Cafe Noir is another one I've written about before but I can't leave it out as it's my favorite coffee scented perfume, and coffee is the essence of fall weather, right? I am going to copy myself as I have already expressed my love for the scent here. "I have no desire to smell like a mug of Starbucks brew but DSH Perfumes Cafe Noir doesn't disappoint. It is a much more sophisticated and multifaceted perfume than one might expect from a coffee-centered perfume. On the DSH website the perfume is described as an oriental that harmonizes notes of spices, wood, resins, and florals with the beloved black coffee note. Dawn Spencer Hurwitz's perfumes always have a long list of notes and this one is no exception. This perfume feels rich, sophisticated and embracing. Notes of bergamot add brightness to the labdanum, benzoin, and balsam. Cinnamon adds spicy heat and a touch of vanilla smooths and sweetens. I occasionally smell a sliver of green, more a thread than a note. This is a delicious brew which uses the idea of coffee as a jumping off point, then expands on this by adding lots of luscious notes."

I am old enough to remember the original YSL Opium perfume which still exists along with various flankers. In the above mentioned YSL Retrospective for the Denver Art Museum, Dawn created a scent called Euphorisme d'Opium which was a lighter rendition of the eau de toilette version. Customers asked for a take on the parfum original and Fou d'Opium was born. It is an animalic spicy oriental, just like the original but without the shrieking notes that some experience with today's version. It has the beauty and depth but does wear quieter, at least on me, than the YSL version. It's a beautiful trip down memory lane.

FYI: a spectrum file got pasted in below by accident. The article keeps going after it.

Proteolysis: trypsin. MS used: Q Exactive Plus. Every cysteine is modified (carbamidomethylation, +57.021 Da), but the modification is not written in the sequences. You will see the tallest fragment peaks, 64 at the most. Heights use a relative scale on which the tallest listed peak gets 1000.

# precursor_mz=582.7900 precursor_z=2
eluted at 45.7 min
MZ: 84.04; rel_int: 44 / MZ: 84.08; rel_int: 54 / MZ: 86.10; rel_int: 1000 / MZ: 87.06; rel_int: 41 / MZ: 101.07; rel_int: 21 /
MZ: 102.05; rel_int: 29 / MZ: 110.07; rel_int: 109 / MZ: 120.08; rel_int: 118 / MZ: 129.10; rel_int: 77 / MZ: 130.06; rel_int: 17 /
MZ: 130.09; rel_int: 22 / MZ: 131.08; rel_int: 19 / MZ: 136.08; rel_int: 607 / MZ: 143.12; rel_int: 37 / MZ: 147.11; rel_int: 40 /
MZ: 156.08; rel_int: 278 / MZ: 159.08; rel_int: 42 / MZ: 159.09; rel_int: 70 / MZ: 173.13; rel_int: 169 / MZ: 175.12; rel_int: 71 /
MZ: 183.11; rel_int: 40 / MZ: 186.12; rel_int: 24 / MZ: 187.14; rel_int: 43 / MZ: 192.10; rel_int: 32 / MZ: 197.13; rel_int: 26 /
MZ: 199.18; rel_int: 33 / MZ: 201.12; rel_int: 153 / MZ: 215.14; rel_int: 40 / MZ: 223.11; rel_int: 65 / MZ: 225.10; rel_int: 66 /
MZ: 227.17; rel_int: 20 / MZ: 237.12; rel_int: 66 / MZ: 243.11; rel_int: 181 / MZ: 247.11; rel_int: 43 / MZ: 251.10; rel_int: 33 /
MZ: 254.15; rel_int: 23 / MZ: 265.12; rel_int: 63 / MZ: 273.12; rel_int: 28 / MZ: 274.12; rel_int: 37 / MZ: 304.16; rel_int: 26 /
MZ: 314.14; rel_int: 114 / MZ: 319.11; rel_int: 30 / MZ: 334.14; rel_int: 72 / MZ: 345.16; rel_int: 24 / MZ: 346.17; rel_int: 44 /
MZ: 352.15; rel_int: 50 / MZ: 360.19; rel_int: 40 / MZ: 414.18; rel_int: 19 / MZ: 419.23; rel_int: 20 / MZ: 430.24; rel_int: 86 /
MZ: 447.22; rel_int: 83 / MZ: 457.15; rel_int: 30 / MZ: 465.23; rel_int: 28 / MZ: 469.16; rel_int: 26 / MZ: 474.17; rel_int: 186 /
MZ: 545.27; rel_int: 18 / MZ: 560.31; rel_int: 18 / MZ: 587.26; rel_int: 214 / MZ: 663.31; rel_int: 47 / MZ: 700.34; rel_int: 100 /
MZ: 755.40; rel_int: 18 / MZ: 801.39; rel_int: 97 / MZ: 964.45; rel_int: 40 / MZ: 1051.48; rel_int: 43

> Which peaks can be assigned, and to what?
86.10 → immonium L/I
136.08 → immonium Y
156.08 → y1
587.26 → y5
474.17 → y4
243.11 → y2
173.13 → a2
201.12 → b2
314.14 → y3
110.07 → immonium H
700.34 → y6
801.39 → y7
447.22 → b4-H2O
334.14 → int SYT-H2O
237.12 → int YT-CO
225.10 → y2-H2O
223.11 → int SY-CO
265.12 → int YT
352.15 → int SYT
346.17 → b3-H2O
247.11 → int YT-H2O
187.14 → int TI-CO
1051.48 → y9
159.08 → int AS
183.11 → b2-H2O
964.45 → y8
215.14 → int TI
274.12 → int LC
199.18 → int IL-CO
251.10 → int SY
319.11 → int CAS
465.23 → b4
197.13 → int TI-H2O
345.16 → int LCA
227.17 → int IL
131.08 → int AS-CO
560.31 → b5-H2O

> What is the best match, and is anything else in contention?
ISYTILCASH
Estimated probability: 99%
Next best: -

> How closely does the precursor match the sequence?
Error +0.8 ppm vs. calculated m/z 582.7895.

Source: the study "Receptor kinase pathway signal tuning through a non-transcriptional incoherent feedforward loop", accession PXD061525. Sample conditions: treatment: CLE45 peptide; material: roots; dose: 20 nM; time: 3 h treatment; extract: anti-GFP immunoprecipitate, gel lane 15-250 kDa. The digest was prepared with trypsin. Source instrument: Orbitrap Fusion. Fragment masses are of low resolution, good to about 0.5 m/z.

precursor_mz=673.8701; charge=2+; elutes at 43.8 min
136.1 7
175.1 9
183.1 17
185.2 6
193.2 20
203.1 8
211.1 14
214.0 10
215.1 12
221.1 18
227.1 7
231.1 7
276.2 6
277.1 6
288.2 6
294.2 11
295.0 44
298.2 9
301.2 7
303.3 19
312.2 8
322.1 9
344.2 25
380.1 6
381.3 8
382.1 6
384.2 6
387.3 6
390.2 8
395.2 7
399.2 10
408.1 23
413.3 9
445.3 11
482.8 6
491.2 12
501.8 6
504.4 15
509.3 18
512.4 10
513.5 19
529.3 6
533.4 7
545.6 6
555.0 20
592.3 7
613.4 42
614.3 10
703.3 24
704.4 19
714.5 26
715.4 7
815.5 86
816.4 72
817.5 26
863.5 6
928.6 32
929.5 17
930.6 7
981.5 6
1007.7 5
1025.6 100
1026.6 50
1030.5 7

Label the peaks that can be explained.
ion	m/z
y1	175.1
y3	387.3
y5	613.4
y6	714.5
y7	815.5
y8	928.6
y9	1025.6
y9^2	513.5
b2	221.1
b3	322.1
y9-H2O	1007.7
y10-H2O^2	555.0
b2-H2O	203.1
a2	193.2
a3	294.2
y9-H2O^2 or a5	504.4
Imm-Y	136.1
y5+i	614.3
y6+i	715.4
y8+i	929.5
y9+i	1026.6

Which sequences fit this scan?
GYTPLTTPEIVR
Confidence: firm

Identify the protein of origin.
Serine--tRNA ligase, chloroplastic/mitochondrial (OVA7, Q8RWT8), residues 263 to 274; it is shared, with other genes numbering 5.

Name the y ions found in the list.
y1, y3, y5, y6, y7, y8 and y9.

Jerry Hall in an ad for the original YSL Opium.

Lastly let me mention Chinchilla, which I have already described here. It is a floriental that manages to be both cozy and sexy, and it's the perfect lazy day scent to wear when cuddled under a blanket, watching a tv marathon or reading a book, and sipping on a mug of tea.

This is just a starting point; the DSH Perfumes website has a huge variety of perfumes as well as sample kits, including one featuring holiday scents. You can click on each perfume's description to follow the link to the website. And by the way, these are all wearable for men and women.

My box of DSH samples!

Friday, November 10, 2017

D.S. & Durga El Cosmico

D.S. & Durga El Cosmico, created in 2015 for sale exclusively at the provisions store of the iconic far West Texas hotel cum campground by the same name, is now available to the public. You no longer have to travel to the back of beyond (although you should) to buy this perfume, but can find it both at the D.S. & Durga website as well as the usual retailers who carry the line. This perfume came about when Brooklyn Perfumer David Seth Moltz was intrigued by the idea of desert scents, plant life in the desert, and in fact the idea of minimalism. Paths crossed with Liz Lambert, hotelier and owner of El Cosmico, a campground in the high Chihuahuan Desert outside of the quirky little town of Marfa. El Cosmico sits a mile or so out of Marfa and offers tents, yurts, teepees, and old reconditioned metal trailers for the night, or you can come and pitch your own tent. It attracts modern day hippies, wandering artists, nature gypsies, or just normal folk in search of an experience out of the ordinary. For some the stay is a bit of a lark while for others it may be a weekend of soul rejuvenation.